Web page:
Despite the high profile of sport in Australian culture

Despite the high profile of sport in Australian culture, the historical analysis of sport in this country has not attracted much coverage, whether in terms of academic research, media interest, or the reading public. Australian sport fans are eager to recount glorious performances by the nation’s teams and athletes, and they certainly indulge in eulogistic books and magazines about sport. But these enthusiasts have comparatively little knowledge about, or interest in, Australian history and the role of sport in shaping its evolution. This is, in large part, a reflection of inadequate education: in many schools history has been supplanted as a key area of study, with the Australian story conveyed as part of broad brush subjects like ‘social studies’ or ‘civics and citizenship: Moreover, at university level Australian history is typically taught with scant regard for the explanatory potential of sport and physical culture. Too often, sport has been relegated by Australian academics to the ‘toy department’ rather than the history department where, incidentally, there are few scholars for whom sport is a serious focus of research (Booth 1997; Adair 2002). This is illogical, because sport can provide important insights into themes and issues that have been pivotal to the evolution of Australian culture. Indeed, as this chapter indicates, sport historians have carved out areas of research that contribute ably to the study of Australia’s past. The following discussion is a thematic overview of Australian sport history with a focus on three pivotal areas: national self-image through sport, norms of sport participation, and the involvement (or otherwise) in sport of so-called minority groups. Together they provide metaphorical windows through which to try to make sense of Australian society and culture, and the role of sport in their historical evolution.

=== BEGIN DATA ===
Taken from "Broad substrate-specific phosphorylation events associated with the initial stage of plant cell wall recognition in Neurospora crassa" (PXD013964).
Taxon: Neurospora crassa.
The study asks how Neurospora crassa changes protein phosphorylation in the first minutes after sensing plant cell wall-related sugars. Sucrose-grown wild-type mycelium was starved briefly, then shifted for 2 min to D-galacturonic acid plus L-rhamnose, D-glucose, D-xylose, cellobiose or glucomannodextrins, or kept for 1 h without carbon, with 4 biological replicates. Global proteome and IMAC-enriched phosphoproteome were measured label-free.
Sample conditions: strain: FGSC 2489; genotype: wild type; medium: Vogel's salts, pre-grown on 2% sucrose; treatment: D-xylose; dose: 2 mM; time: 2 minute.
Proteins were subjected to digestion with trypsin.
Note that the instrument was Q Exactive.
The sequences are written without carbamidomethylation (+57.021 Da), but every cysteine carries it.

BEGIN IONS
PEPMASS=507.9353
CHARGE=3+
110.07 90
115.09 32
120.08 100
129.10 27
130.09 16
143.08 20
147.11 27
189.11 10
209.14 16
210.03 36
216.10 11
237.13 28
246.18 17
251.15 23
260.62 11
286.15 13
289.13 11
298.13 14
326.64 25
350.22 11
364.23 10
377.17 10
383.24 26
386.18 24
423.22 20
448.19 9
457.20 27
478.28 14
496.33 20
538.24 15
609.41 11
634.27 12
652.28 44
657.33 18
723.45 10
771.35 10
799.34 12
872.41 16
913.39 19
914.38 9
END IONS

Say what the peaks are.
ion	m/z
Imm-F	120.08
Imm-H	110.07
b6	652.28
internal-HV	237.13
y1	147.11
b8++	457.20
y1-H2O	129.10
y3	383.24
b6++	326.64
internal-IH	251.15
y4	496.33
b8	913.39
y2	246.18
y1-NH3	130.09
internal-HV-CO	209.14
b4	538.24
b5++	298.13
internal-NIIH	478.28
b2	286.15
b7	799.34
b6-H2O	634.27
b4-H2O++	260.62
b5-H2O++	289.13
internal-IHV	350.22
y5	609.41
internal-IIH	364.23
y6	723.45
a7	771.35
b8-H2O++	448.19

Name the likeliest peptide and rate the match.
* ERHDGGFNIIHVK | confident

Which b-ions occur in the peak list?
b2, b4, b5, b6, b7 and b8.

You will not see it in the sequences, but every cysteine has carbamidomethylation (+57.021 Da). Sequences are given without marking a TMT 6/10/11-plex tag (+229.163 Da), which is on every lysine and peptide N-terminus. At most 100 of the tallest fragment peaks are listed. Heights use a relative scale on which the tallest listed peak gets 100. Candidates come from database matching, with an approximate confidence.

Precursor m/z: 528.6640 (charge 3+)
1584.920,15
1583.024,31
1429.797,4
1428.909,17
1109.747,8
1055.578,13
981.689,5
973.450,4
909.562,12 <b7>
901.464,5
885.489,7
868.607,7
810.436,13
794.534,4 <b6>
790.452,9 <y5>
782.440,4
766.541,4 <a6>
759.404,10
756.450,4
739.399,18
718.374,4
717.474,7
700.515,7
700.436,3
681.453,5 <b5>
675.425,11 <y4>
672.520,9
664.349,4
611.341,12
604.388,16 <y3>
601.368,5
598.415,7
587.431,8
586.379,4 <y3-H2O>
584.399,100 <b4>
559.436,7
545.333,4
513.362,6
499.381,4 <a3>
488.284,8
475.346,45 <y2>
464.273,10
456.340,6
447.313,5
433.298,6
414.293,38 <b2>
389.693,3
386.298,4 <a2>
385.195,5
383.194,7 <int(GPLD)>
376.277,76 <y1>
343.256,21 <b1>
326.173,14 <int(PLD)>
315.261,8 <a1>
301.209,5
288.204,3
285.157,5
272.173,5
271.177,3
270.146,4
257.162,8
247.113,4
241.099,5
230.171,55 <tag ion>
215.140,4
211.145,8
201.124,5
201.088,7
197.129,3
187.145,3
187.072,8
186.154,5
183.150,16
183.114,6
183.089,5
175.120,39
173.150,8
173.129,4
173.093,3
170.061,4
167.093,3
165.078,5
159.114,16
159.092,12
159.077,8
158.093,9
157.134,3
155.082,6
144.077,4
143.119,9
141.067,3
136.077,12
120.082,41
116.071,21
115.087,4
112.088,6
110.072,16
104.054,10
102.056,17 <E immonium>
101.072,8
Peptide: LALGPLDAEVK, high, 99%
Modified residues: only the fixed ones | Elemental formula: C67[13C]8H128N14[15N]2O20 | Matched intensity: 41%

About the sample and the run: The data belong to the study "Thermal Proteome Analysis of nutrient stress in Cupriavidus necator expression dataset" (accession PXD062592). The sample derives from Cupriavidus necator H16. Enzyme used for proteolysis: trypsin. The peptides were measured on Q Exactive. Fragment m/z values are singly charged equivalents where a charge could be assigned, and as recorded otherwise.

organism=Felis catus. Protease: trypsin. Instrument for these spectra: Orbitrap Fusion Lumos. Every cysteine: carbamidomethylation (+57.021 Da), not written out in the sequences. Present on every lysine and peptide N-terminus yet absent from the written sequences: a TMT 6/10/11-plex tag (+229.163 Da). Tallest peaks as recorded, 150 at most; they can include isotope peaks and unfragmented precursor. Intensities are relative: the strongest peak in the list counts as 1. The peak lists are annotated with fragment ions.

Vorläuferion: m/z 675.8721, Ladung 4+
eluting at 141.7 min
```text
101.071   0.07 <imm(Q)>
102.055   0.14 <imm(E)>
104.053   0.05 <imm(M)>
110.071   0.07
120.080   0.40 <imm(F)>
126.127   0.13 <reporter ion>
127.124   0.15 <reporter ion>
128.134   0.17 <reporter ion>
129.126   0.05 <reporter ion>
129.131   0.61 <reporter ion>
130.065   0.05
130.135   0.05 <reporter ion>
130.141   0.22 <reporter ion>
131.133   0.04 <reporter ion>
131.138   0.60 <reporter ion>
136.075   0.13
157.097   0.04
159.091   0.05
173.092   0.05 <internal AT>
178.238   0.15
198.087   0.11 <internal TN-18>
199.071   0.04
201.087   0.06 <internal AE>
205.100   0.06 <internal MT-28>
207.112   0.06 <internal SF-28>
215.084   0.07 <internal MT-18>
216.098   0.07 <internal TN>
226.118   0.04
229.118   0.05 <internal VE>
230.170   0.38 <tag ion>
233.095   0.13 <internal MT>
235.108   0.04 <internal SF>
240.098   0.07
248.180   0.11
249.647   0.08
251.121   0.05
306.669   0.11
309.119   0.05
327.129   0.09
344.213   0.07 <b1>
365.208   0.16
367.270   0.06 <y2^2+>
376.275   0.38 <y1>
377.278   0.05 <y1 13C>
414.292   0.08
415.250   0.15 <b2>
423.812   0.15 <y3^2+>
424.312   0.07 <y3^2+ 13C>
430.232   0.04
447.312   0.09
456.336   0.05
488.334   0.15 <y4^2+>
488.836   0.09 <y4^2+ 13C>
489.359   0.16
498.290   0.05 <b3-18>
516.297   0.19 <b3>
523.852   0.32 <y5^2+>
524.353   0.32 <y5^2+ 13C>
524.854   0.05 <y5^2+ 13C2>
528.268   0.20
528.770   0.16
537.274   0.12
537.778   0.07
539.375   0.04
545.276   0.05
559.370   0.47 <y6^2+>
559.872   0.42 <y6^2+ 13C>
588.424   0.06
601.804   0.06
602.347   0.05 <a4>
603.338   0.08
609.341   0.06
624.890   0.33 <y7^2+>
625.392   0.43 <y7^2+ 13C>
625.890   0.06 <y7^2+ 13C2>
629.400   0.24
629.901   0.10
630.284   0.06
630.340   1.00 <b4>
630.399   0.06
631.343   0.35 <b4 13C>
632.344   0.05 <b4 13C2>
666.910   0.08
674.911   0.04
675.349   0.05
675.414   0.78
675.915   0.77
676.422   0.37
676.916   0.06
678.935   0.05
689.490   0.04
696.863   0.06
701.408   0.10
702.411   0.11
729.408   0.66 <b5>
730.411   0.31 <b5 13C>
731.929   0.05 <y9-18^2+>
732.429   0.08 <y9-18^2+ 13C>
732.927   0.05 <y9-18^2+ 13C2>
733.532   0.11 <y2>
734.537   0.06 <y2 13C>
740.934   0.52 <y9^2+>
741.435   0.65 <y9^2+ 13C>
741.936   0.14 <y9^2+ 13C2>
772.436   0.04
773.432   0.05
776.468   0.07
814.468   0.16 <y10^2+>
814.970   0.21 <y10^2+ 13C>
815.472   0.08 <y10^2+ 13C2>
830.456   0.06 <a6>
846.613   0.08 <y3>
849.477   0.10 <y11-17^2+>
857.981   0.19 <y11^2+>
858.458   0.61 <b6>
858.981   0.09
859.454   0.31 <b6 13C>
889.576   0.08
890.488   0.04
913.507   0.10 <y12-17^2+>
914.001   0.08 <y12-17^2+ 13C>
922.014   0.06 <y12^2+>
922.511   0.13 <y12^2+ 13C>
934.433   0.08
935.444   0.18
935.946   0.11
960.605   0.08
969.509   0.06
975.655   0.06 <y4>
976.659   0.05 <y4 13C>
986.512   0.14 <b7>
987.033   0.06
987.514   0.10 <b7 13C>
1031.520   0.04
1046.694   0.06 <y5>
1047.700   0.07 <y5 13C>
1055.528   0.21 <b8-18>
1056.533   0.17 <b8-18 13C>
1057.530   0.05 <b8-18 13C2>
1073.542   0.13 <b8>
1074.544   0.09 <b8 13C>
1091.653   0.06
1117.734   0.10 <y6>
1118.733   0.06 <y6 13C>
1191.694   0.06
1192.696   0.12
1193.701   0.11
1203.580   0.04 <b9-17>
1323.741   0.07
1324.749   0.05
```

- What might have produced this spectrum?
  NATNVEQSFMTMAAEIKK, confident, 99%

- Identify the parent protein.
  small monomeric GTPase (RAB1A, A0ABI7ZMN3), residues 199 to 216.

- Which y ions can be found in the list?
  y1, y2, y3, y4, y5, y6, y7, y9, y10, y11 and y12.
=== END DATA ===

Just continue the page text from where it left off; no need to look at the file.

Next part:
Australian self-image through sport
According to historian Geoffrey Blainey (1966), Australia has been cursed by the ‘tyranny of distance: As a British colonial outpost it was literally on the other side of the world, and, particularly before air travel and electronic communication, this meant separation from the so-called motherland. Sport was one way in which Britain and its colonies, whether in Australia or elsewhere, could be connected. It was, as both Daly (1982) and Cashman (1995) have averred, part of the cultural baggage of migrants – particularly those who arrived as free settlers in the second half of the 19th century. Efforts to establish race tracks, cricket fields and rugby pitches were part of the colonial drive to recreate – even if in the